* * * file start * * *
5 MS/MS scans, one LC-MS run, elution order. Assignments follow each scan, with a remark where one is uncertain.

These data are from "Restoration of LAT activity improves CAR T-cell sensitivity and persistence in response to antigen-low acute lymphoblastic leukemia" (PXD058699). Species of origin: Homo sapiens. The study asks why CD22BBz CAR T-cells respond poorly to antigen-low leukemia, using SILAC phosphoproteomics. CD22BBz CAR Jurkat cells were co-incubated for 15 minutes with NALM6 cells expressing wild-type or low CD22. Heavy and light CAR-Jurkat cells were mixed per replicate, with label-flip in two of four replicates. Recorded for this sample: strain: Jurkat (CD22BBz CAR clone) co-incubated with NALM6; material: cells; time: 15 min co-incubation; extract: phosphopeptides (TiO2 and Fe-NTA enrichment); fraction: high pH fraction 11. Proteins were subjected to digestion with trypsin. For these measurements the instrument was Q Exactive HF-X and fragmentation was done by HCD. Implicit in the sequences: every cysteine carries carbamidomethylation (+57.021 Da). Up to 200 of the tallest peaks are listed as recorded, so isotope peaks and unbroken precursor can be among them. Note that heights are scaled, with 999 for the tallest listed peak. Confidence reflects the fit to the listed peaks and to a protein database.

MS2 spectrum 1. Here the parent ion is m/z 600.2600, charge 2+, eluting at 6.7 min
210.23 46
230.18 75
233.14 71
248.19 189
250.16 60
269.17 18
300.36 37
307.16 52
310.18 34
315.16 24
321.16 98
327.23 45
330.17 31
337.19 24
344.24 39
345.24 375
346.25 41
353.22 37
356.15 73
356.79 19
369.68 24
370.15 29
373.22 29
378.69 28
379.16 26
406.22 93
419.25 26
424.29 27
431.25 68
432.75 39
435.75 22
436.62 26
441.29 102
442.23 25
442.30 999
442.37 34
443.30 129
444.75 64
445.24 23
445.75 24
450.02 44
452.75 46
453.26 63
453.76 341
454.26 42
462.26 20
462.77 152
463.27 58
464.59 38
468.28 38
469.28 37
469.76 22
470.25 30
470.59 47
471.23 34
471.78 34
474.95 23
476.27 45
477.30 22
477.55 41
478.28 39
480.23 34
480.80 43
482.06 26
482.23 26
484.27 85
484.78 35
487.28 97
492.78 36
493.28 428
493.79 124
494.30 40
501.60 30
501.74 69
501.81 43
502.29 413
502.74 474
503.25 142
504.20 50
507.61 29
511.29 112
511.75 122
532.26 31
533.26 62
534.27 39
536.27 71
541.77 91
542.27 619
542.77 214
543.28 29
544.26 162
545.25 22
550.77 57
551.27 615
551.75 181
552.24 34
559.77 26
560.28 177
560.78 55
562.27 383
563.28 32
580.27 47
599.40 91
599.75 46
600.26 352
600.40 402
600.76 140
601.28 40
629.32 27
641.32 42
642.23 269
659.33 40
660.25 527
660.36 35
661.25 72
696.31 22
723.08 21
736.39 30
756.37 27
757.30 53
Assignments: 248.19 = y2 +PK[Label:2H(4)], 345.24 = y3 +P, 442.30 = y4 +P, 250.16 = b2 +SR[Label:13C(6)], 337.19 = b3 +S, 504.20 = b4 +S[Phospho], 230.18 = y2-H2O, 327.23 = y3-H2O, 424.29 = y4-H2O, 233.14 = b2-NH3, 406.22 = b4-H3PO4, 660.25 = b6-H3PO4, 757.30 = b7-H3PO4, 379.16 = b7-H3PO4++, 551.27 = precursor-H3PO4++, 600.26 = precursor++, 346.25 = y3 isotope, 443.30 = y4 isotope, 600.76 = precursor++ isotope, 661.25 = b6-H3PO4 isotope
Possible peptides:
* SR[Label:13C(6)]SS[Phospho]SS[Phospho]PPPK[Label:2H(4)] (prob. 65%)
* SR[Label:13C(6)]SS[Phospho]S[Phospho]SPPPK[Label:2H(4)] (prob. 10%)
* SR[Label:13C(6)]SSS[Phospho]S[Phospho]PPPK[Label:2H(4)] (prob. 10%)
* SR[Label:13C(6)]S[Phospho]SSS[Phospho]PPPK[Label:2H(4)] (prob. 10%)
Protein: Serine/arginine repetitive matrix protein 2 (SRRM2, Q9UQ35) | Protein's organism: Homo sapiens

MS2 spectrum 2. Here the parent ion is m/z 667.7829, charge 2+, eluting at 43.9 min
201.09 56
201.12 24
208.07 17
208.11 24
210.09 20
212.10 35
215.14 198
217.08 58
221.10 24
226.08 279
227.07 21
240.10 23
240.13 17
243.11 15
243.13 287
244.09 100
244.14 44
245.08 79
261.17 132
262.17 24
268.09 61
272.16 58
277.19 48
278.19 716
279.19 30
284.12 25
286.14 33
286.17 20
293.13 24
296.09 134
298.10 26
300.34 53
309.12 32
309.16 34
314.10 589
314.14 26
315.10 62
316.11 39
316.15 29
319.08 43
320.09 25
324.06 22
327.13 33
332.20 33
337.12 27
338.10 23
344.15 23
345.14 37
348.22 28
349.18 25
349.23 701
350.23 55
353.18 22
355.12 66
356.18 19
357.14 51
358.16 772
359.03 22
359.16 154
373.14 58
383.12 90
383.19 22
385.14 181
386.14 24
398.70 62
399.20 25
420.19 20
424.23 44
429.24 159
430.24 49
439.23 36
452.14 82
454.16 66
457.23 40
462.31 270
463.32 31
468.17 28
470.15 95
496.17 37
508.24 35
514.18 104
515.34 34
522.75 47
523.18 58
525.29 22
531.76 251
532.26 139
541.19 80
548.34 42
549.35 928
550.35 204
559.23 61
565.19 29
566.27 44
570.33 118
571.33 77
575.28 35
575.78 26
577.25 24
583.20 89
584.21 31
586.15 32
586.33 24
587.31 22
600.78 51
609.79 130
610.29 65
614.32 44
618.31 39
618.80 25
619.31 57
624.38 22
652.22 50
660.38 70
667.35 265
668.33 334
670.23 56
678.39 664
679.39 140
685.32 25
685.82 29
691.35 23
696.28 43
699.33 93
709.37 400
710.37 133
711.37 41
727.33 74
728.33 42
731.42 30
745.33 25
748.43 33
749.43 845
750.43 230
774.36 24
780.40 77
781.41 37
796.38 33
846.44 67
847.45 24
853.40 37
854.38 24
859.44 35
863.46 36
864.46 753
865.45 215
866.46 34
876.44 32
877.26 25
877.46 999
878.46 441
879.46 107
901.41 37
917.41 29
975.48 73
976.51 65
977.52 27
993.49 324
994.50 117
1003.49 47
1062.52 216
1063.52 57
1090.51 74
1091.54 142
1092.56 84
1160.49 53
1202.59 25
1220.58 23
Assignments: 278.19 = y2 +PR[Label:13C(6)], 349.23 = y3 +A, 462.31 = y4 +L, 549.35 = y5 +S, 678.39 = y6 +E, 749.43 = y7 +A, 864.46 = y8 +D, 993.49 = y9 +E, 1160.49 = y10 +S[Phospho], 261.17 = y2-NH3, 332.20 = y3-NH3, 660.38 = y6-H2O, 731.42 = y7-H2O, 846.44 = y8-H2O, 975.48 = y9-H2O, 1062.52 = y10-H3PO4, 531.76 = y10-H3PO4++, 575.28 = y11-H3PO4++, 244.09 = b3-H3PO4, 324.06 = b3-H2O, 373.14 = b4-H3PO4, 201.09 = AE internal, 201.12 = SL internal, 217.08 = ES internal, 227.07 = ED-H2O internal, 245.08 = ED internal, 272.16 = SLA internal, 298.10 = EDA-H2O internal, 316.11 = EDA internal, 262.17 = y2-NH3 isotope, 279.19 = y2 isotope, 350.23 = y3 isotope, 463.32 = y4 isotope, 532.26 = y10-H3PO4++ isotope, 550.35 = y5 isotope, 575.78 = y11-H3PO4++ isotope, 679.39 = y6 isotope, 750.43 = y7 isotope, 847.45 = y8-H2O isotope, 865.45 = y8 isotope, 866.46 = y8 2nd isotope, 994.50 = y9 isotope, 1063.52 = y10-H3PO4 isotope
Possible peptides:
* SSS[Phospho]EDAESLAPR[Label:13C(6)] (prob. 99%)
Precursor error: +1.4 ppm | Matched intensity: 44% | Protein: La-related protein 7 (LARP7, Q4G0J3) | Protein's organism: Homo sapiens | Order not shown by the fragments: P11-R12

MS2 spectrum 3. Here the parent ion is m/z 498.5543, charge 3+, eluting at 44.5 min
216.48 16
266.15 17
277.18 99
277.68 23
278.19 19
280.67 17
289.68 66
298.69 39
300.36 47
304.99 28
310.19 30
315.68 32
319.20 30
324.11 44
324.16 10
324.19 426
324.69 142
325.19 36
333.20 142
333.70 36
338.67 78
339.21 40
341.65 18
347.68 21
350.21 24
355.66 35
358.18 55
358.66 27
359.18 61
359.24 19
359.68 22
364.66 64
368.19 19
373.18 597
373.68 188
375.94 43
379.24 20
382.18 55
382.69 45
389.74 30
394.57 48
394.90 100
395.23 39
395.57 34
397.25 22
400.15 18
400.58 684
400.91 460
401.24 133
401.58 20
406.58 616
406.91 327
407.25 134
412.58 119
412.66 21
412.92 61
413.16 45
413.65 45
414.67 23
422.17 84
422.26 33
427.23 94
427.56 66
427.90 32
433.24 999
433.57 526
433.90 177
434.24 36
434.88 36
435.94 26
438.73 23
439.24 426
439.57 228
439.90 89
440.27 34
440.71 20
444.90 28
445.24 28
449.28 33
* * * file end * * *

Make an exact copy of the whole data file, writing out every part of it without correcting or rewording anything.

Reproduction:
5 MS/MS scans, one LC-MS run, elution order. Assignments follow each scan, with a remark where one is uncertain.

These data are from "Restoration of LAT activity improves CAR T-cell sensitivity and persistence in response to antigen-low acute lymphoblastic leukemia" (PXD058699). Species of origin: Homo sapiens. The study asks why CD22BBz CAR T-cells respond poorly to antigen-low leukemia, using SILAC phosphoproteomics. CD22BBz CAR Jurkat cells were co-incubated for 15 minutes with NALM6 cells expressing wild-type or low CD22. Heavy and light CAR-Jurkat cells were mixed per replicate, with label-flip in two of four replicates. Recorded for this sample: strain: Jurkat (CD22BBz CAR clone) co-incubated with NALM6; material: cells; time: 15 min co-incubation; extract: phosphopeptides (TiO2 and Fe-NTA enrichment); fraction: high pH fraction 11. Proteins were subjected to digestion with trypsin. For these measurements the instrument was Q Exactive HF-X and fragmentation was done by HCD. Implicit in the sequences: every cysteine carries carbamidomethylation (+57.021 Da). Up to 200 of the tallest peaks are listed as recorded, so isotope peaks and unbroken precursor can be among them. Note that heights are scaled, with 999 for the tallest listed peak. Confidence reflects the fit to the listed peaks and to a protein database.

MS2 spectrum 1. Here the parent ion is m/z 600.2600, charge 2+, eluting at 6.7 min
210.23 46
230.18 75
233.14 71
248.19 189
250.16 60
269.17 18
300.36 37
307.16 52
310.18 34
315.16 24
321.16 98
327.23 45
330.17 31
337.19 24
344.24 39
345.24 375
346.25 41
353.22 37
356.15 73
356.79 19
369.68 24
370.15 29
373.22 29
378.69 28
379.16 26
406.22 93
419.25 26
424.29 27
431.25 68
432.75 39
435.75 22
436.62 26
441.29 102
442.23 25
442.30 999
442.37 34
443.30 129
444.75 64
445.24 23
445.75 24
450.02 44
452.75 46
453.26 63
453.76 341
454.26 42
462.26 20
462.77 152
463.27 58
464.59 38
468.28 38
469.28 37
469.76 22
470.25 30
470.59 47
471.23 34
471.78 34
474.95 23
476.27 45
477.30 22
477.55 41
478.28 39
480.23 34
480.80 43
482.06 26
482.23 26
484.27 85
484.78 35
487.28 97
492.78 36
493.28 428
493.79 124
494.30 40
501.60 30
501.74 69
501.81 43
502.29 413
502.74 474
503.25 142
504.20 50
507.61 29
511.29 112
511.75 122
532.26 31
533.26 62
534.27 39
536.27 71
541.77 91
542.27 619
542.77 214
543.28 29
544.26 162
545.25 22
550.77 57
551.27 615
551.75 181
552.24 34
559.77 26
560.28 177
560.78 55
562.27 383
563.28 32
580.27 47
599.40 91
599.75 46
600.26 352
600.40 402
600.76 140
601.28 40
629.32 27
641.32 42
642.23 269
659.33 40
660.25 527
660.36 35
661.25 72
696.31 22
723.08 21
736.39 30
756.37 27
757.30 53
Assignments: 248.19 = y2 +PK[Label:2H(4)], 345.24 = y3 +P, 442.30 = y4 +P, 250.16 = b2 +SR[Label:13C(6)], 337.19 = b3 +S, 504.20 = b4 +S[Phospho], 230.18 = y2-H2O, 327.23 = y3-H2O, 424.29 = y4-H2O, 233.14 = b2-NH3, 406.22 = b4-H3PO4, 660.25 = b6-H3PO4, 757.30 = b7-H3PO4, 379.16 = b7-H3PO4++, 551.27 = precursor-H3PO4++, 600.26 = precursor++, 346.25 = y3 isotope, 443.30 = y4 isotope, 600.76 = precursor++ isotope, 661.25 = b6-H3PO4 isotope
Possible peptides:
* SR[Label:13C(6)]SS[Phospho]SS[Phospho]PPPK[Label:2H(4)] (prob. 65%)
* SR[Label:13C(6)]SS[Phospho]S[Phospho]SPPPK[Label:2H(4)] (prob. 10%)
* SR[Label:13C(6)]SSS[Phospho]S[Phospho]PPPK[Label:2H(4)] (prob. 10%)
* SR[Label:13C(6)]S[Phospho]SSS[Phospho]PPPK[Label:2H(4)] (prob. 10%)
Protein: Serine/arginine repetitive matrix protein 2 (SRRM2, Q9UQ35) | Protein's organism: Homo sapiens

MS2 spectrum 2. Here the parent ion is m/z 667.7829, charge 2+, eluting at 43.9 min
201.09 56
201.12 24
208.07 17
208.11 24
210.09 20
212.10 35
215.14 198
217.08 58
221.10 24
226.08 279
227.07 21
240.10 23
240.13 17
243.11 15
243.13 287
244.09 100
244.14 44
245.08 79
261.17 132
262.17 24
268.09 61
272.16 58
277.19 48
278.19 716
279.19 30
284.12 25
286.14 33
286.17 20
293.13 24
296.09 134
298.10 26
300.34 53
309.12 32
309.16 34
314.10 589
314.14 26
315.10 62
316.11 39
316.15 29
319.08 43
320.09 25
324.06 22
327.13 33
332.20 33
337.12 27
338.10 23
344.15 23
345.14 37
348.22 28
349.18 25
349.23 701
350.23 55
353.18 22
355.12 66
356.18 19
357.14 51
358.16 772
359.03 22
359.16 154
373.14 58
383.12 90
383.19 22
385.14 181
386.14 24
398.70 62
399.20 25
420.19 20
424.23 44
429.24 159
430.24 49
439.23 36
452.14 82
454.16 66
457.23 40
462.31 270
463.32 31
468.17 28
470.15 95
496.17 37
508.24 35
514.18 104
515.34 34
522.75 47
523.18 58
525.29 22
531.76 251
532.26 139
541.19 80
548.34 42
549.35 928
550.35 204
559.23 61
565.19 29
566.27 44
570.33 118
571.33 77
575.28 35
575.78 26
577.25 24
583.20 89
584.21 31
586.15 32
586.33 24
587.31 22
600.78 51
609.79 130
610.29 65
614.32 44
618.31 39
618.80 25
619.31 57
624.38 22
652.22 50
660.38 70
667.35 265
668.33 334
670.23 56
678.39 664
679.39 140
685.32 25
685.82 29
691.35 23
696.28 43
699.33 93
709.37 400
710.37 133
711.37 41
727.33 74
728.33 42
731.42 30
745.33 25
748.43 33
749.43 845
750.43 230
774.36 24
780.40 77
781.41 37
796.38 33
846.44 67
847.45 24
853.40 37
854.38 24
859.44 35
863.46 36
864.46 753
865.45 215
866.46 34
876.44 32
877.26 25
877.46 999
878.46 441
879.46 107
901.41 37
917.41 29
975.48 73
976.51 65
977.52 27
993.49 324
994.50 117
1003.49 47
1062.52 216
1063.52 57
1090.51 74
1091.54 142
1092.56 84
1160.49 53
1202.59 25
1220.58 23
Assignments: 278.19 = y2 +PR[Label:13C(6)], 349.23 = y3 +A, 462.31 = y4 +L, 549.35 = y5 +S, 678.39 = y6 +E, 749.43 = y7 +A, 864.46 = y8 +D, 993.49 = y9 +E, 1160.49 = y10 +S[Phospho], 261.17 = y2-NH3, 332.20 = y3-NH3, 660.38 = y6-H2O, 731.42 = y7-H2O, 846.44 = y8-H2O, 975.48 = y9-H2O, 1062.52 = y10-H3PO4, 531.76 = y10-H3PO4++, 575.28 = y11-H3PO4++, 244.09 = b3-H3PO4, 324.06 = b3-H2O, 373.14 = b4-H3PO4, 201.09 = AE internal, 201.12 = SL internal, 217.08 = ES internal, 227.07 = ED-H2O internal, 245.08 = ED internal, 272.16 = SLA internal, 298.10 = EDA-H2O internal, 316.11 = EDA internal, 262.17 = y2-NH3 isotope, 279.19 = y2 isotope, 350.23 = y3 isotope, 463.32 = y4 isotope, 532.26 = y10-H3PO4++ isotope, 550.35 = y5 isotope, 575.78 = y11-H3PO4++ isotope, 679.39 = y6 isotope, 750.43 = y7 isotope, 847.45 = y8-H2O isotope, 865.45 = y8 isotope, 866.46 = y8 2nd isotope, 994.50 = y9 isotope, 1063.52 = y10-H3PO4 isotope
Possible peptides:
* SSS[Phospho]EDAESLAPR[Label:13C(6)] (prob. 99%)
Precursor error: +1.4 ppm | Matched intensity: 44% | Protein: La-related protein 7 (LARP7, Q4G0J3) | Protein's organism: Homo sapiens | Order not shown by the fragments: P11-R12

MS2 spectrum 3. Here the parent ion is m/z 498.5543, charge 3+, eluting at 44.5 min
216.48 16
266.15 17
277.18 99
277.68 23
278.19 19
280.67 17
289.68 66
298.69 39
300.36 47
304.99 28
310.19 30
315.68 32
319.20 30
324.11 44
324.16 10
324.19 426
324.69 142
325.19 36
333.20 142
333.70 36
338.67 78
339.21 40
341.65 18
347.68 21
350.21 24
355.66 35
358.18 55
358.66 27
359.18 61
359.24 19
359.68 22
364.66 64
368.19 19
373.18 597
373.68 188
375.94 43
379.24 20
382.18 55
382.69 45
389.74 30
394.57 48
394.90 100
395.23 39
395.57 34
397.25 22
400.15 18
400.58 684
400.91 460
401.24 133
401.58 20
406.58 616
406.91 327
407.25 134
412.58 119
412.66 21
412.92 61
413.16 45
413.65 45
414.67 23
422.17 84
422.26 33
427.23 94
427.56 66
427.90 32
433.24 999
433.57 526
433.90 177
434.24 36
434.88 36
435.94 26
438.73 23
439.24 426
439.57 228
439.90 89
440.27 34
440.71 20
444.90 28
445.24 28
449.28 33